By: Noah Fierer
As the NFL season draws to a close, we can look back and try to figure out why some teams were winners (Go Broncos!) while others are perennial losers (sorry Cleveland). Undoubtedly one key to success is the ability of coaches and managers to select good players. Fortunately, for every prospective player there is a wealth of information available to judge their potential, from Wonderlic tests, to measures of speed and strength, hours of video footage, stats from collegiate play, etc. Naively one would think that it should be relatively easy to select NFL players given all the available information – for every position there should be a ‘magic formula’ to predict who will be successful in the NFL. Piece of cake – right?
Of course, this post is not about the NFL draft. As we wait for the Superbowl to start by dreaming up the ultimate nacho recipe, departments and individual PIs are busy combing through piles of applications from prospective graduate students. To some degree, this task poses challenges similar to those that NFL coaches must face when selecting players for their team. The process can definitely be stressful and frustrating for prospective students, but I want to focus here on why the process of selecting graduate students can also be stressful for faculty members.
One of the most important factors determining the success of a lab group is the quality of the graduate students (to state the obvious). Graduate students play a huge role in defining the ‘culture’ of a lab group and they are the ones taking research in new and exciting directions (the creativity of PIs is grossly overestimated – it is difficult to teach old dogs new tricks). Every PI knows that selecting new graduate students is hugely important – make a wrong choice and both the lab group and the student could suffer.
The problem is that selecting a graduate student is really difficult. Over the years, I’ve polled more than a dozen senior faculty members who have been in this game for decades to find out how they select graduate students to join their labs. The answer is a nearly unanimous variant of “I have no idea” or “I’m still trying to figure out the magic formula”. When I press for more details, the best answer I’ve gotten is “You go with your gut” (one of the few things that senior faculty members and George W. Bush appear to have in common). Thus, one of the most important decisions we make as PIs is made almost blindly. Why is the process so hard and why is it so difficult to predict what applicants will become successful scientists? I think there are a few reasons:
1) There are a lot of awesome prospective students out there. I’ve served on the graduate committee of my home department for 5 years now and I am perpetually amazed by the quality of the applicant pool. I never would have gotten into graduate school if I had to compete against the current crop of prospective students. Seriously. GPAs close to 4.0, multiple published scientific papers, years of experience conducting independent research, the list goes on…. Maybe it’s just the beautiful location that attracts great applicants to CU-Boulder, but my guess is that CU is not unique – many departments across the U.S. have to sort through a daunting pile of applications from prospective students that are all clearly smart, motivated, and incredibly well qualified.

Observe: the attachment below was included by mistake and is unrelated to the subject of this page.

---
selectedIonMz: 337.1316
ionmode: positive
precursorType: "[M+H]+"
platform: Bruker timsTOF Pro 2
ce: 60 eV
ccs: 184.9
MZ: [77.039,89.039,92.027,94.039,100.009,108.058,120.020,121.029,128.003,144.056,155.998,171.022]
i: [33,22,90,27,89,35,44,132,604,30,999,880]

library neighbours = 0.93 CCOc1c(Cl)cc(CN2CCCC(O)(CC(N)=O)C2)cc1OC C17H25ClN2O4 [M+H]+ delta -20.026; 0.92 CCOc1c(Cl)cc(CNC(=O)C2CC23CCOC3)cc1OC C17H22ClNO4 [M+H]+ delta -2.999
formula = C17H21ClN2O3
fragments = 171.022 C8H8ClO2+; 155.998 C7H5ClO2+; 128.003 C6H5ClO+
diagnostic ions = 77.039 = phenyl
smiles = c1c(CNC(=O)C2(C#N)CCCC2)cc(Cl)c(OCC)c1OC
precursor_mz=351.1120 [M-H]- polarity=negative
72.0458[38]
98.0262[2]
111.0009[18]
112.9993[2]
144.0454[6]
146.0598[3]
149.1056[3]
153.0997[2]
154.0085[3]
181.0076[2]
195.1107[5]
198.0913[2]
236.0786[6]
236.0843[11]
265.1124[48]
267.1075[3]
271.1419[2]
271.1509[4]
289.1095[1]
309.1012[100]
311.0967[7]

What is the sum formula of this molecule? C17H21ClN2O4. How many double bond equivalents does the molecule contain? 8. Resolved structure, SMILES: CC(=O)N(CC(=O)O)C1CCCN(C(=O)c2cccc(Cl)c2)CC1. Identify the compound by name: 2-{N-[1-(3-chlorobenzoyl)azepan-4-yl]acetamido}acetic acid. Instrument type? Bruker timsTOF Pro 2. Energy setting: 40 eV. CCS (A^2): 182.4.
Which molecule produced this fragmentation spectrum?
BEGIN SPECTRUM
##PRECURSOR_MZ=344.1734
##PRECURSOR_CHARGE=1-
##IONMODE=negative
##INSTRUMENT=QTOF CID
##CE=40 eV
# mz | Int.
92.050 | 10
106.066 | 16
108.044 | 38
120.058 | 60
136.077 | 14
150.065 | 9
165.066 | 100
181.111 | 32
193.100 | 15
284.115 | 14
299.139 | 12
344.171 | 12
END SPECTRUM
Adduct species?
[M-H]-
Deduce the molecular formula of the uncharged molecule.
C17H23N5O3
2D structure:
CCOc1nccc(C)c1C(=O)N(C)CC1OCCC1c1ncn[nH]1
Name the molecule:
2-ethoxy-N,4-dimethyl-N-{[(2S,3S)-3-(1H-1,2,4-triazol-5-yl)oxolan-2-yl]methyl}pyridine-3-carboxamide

2) The standard metrics used to rank applicants are useless. Typically departments or individual PIs will rely on a few metrics to screen applicants (particularly if PIs are just reading through the applications and haven’t actually met any of the applicants in person). These metrics often boil down to undergraduate GPA and GRE scores. Sometimes selection committees will take into account prior research experience, but the quality and quantity of previous research experience can be difficult to determine accurately. Likewise, letters are not very informative as nearly all letters are very positive and gradations in perceived awesomeness are often associated with how convincing the letter writer was in making the case for the applicant. So – we are pretty much left with undergraduate GPA and GRE scores as the standard metrics across which applicants are compared, at least for the initial cut.
The problem is that GPA and GRE scores are of little to no value in determining which applicants will become successful scientists (and, no, I’m not going to wander into a discussion of how you actually measure ‘success’ in science). Let’s start with undergraduate GPA. First, undergraduate GPA is unlikely to be a good predictor of eventual success in graduate school (see here). There are myriad reasons for this, including: being good at taking classes is not the same as being good at conducting independent research, some students may have encountered circumstances during their undergraduate education that made it difficult to keep up good grades (death in family, working full time, etc.), and students may have gotten bad grades in some classes that they just didn’t like very much.